Mortgage lenders need to move with the times to help more people access the finance they need to buy a home.
Analysis of the mortgage market by specialist lender Together suggests more than half of applicants are rejected by lenders because of their lifestyle choices. Those lifestyle choices include self-employment or buying a more unorthodox type of property.
‘Non-standard reasons' for rejection
Together commissioned a YouGov survey that quizzed around 2,000 people about their experience of applying for a mortgage to discover the reasons potential borrowers were turned down for mortgage finance.
An astounding 54 percent were given a flat no for "non-standard" reasons, such as how they are employed - the self-employed, contract workers or those who take a dividend in lieu of salary were all turned down for a mortgage.
The type of property being considered by borrowers also affected how lenders considered their application. For example, buying a conversion or a high-rise flat was enough to induce a negative reaction from lenders.
Rigid borrowing criteria is outdated
According to Together, mainstream lenders have failed to keep pace with a changing world that means their rigid borrowing criteria is outdated. More of us are involved in flexible employment, while the range of homes on the market has also changed.
Its research revealed that 12 percent of those quizzed were denied a mortgage because of their type of employment - according to Together, self-employed people are being "locked out" of the mortgage market by some lenders, despite the numbers of those who work for themselves rising to record levels in the last decade. Even where those borrowers were earning enough to repay a mortgage, their application was rejected.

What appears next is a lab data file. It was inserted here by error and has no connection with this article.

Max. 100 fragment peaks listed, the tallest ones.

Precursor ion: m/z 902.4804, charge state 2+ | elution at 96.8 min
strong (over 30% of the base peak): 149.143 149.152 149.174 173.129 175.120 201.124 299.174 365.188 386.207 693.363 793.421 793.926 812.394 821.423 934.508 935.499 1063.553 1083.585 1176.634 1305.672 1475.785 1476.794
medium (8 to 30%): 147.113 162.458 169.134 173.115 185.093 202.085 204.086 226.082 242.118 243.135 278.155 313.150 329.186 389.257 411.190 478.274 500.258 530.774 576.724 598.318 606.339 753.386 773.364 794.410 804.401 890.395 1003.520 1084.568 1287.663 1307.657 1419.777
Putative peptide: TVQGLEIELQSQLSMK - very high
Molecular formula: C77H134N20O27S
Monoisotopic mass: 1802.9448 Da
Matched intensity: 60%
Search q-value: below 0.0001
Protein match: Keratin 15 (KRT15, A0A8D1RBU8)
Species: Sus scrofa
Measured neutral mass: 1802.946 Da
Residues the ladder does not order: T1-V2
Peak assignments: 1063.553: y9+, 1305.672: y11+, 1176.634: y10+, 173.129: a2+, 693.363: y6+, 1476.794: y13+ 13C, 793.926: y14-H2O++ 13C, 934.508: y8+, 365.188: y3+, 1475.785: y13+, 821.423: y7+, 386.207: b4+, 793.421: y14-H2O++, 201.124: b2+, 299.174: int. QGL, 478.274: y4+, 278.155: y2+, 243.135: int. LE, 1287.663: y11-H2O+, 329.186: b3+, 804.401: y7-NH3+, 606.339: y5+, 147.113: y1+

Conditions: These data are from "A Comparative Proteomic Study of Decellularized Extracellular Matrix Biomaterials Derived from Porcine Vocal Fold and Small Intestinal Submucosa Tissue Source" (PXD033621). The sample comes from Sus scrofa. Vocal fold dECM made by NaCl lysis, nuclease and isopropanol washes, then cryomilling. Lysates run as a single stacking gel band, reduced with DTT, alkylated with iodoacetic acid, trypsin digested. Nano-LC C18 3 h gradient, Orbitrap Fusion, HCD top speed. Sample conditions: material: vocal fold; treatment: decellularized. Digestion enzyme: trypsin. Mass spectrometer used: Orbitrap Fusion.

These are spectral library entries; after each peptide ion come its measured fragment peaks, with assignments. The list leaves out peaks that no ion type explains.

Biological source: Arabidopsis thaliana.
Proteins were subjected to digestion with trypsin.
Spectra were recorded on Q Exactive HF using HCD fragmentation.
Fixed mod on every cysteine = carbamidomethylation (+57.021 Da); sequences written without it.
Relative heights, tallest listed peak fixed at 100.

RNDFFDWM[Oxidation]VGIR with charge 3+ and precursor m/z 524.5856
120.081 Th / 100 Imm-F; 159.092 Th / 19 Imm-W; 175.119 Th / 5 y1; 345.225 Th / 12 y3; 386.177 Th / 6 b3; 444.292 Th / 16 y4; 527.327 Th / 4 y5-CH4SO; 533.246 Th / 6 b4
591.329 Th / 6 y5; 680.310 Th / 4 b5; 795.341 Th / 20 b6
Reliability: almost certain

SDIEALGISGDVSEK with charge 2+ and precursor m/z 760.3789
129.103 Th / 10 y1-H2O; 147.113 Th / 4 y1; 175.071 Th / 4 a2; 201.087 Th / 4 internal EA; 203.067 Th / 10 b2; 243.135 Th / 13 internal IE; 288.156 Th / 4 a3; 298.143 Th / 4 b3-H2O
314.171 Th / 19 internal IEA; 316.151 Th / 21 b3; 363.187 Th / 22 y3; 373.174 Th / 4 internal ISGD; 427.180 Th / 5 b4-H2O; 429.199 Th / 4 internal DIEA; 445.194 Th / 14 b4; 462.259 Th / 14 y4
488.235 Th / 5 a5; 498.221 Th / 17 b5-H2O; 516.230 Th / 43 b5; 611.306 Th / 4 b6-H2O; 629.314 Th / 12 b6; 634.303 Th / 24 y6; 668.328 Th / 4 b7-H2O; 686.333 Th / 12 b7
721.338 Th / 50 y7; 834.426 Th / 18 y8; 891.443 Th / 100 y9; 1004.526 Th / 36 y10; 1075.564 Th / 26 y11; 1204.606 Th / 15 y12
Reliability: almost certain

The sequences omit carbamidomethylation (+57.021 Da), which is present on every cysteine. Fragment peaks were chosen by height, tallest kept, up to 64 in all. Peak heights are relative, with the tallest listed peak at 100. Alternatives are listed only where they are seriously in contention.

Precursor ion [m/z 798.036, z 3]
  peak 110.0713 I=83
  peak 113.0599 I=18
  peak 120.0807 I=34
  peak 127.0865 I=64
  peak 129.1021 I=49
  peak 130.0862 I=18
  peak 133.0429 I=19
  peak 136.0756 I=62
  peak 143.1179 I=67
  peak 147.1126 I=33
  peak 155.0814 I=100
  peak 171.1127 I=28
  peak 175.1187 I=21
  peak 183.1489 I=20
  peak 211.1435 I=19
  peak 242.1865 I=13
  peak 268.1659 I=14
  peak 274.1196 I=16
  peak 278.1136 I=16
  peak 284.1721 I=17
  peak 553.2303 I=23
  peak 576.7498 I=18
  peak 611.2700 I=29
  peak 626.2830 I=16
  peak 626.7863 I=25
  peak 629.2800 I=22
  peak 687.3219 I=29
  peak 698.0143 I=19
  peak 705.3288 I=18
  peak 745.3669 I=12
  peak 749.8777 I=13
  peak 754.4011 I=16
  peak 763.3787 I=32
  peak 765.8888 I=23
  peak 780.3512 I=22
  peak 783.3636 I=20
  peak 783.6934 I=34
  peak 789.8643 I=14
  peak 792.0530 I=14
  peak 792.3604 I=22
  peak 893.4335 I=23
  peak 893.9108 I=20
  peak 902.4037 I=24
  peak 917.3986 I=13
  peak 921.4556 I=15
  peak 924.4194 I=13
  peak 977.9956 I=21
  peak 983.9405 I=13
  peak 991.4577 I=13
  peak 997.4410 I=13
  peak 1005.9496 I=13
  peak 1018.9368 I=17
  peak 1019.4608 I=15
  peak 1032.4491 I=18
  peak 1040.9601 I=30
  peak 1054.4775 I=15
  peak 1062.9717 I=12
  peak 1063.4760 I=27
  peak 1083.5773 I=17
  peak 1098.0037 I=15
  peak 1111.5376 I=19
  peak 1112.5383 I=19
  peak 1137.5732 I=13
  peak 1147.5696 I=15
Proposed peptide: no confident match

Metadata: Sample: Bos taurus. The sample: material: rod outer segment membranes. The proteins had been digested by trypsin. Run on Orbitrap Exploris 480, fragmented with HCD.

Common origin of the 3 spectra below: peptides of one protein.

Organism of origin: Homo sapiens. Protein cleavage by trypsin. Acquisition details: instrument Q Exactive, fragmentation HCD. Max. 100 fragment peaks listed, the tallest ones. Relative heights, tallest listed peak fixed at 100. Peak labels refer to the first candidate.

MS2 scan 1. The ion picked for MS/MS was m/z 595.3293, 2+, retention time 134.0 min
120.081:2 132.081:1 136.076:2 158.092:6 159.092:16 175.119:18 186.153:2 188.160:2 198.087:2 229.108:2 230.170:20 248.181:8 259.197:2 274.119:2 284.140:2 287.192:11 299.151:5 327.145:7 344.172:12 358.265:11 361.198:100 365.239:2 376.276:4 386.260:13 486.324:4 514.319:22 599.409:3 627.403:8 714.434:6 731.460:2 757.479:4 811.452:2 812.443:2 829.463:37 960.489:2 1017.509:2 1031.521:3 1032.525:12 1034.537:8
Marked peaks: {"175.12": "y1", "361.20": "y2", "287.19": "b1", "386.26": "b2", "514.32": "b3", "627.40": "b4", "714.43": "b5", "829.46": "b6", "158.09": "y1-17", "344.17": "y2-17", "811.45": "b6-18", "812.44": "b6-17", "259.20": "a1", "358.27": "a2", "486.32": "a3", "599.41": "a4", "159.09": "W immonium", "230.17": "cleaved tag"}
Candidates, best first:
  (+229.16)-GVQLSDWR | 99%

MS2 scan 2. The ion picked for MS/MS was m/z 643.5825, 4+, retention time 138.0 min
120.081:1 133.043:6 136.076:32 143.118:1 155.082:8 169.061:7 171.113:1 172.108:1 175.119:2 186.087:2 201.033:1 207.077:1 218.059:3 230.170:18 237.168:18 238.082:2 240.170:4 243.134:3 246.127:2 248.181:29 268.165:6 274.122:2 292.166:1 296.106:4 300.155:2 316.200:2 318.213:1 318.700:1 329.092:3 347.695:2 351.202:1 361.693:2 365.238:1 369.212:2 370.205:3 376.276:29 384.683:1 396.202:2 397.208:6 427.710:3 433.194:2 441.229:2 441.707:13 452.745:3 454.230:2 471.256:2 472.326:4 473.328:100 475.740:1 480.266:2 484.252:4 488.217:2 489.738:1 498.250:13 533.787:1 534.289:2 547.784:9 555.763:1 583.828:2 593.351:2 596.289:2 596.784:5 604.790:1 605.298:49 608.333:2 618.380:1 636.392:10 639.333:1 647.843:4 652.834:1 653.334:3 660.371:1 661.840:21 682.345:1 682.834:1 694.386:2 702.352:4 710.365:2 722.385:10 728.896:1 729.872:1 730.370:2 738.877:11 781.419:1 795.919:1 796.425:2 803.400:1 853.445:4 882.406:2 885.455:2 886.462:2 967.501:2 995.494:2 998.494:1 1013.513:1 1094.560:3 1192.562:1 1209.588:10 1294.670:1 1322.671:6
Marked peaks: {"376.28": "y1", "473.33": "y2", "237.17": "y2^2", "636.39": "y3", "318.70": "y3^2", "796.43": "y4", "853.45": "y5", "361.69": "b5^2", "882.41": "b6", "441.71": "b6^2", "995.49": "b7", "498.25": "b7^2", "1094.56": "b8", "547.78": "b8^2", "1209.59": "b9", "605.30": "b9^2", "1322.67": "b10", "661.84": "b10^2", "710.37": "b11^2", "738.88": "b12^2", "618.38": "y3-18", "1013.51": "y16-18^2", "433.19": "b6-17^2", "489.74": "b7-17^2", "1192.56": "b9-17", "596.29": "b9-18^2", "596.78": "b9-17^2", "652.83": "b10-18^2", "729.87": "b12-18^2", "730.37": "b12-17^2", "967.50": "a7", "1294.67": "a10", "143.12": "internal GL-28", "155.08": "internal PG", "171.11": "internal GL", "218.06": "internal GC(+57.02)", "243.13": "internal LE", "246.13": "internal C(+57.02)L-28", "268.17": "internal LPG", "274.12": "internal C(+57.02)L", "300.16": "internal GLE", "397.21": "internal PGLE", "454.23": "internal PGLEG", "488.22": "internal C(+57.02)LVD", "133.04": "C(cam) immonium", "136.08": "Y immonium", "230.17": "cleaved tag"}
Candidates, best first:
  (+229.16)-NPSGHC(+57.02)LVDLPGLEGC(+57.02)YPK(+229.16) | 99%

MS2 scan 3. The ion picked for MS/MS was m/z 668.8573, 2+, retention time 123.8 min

Locked out of lending
One in 10 potential borrowers (10 percent) lost out because the lender considered the property they intended to buy as "non-standard". Those properties ranged from converted barns to high-rise apartments in city centres.
Two-thirds (66 percent) of millennials, those aged from 18 to 34, quizzed by YouGov said they had failed to secure a mortgage because of how they live and work, the effects of which locked them out of mainstream lending criteria.
But it's not only the young and mobile workers who are struggling to convince lenders to give them a mortgage. According to Together, almost half (46 percent) of the over 55s have been turned down for a home loan, deemed too close to retirement.
New normal now applies
Pete Ball, CEO of Together personal finance, said: "The world has changed. People's pay, working patterns and pensions have altered beyond all recognition from 30 or 40 years ago.
"Even where they live, who they chose to live with or the type of property they want to buy is vastly different from a generation earlier.
"What was previously thought to be 'normal' simply doesn't exist anymore."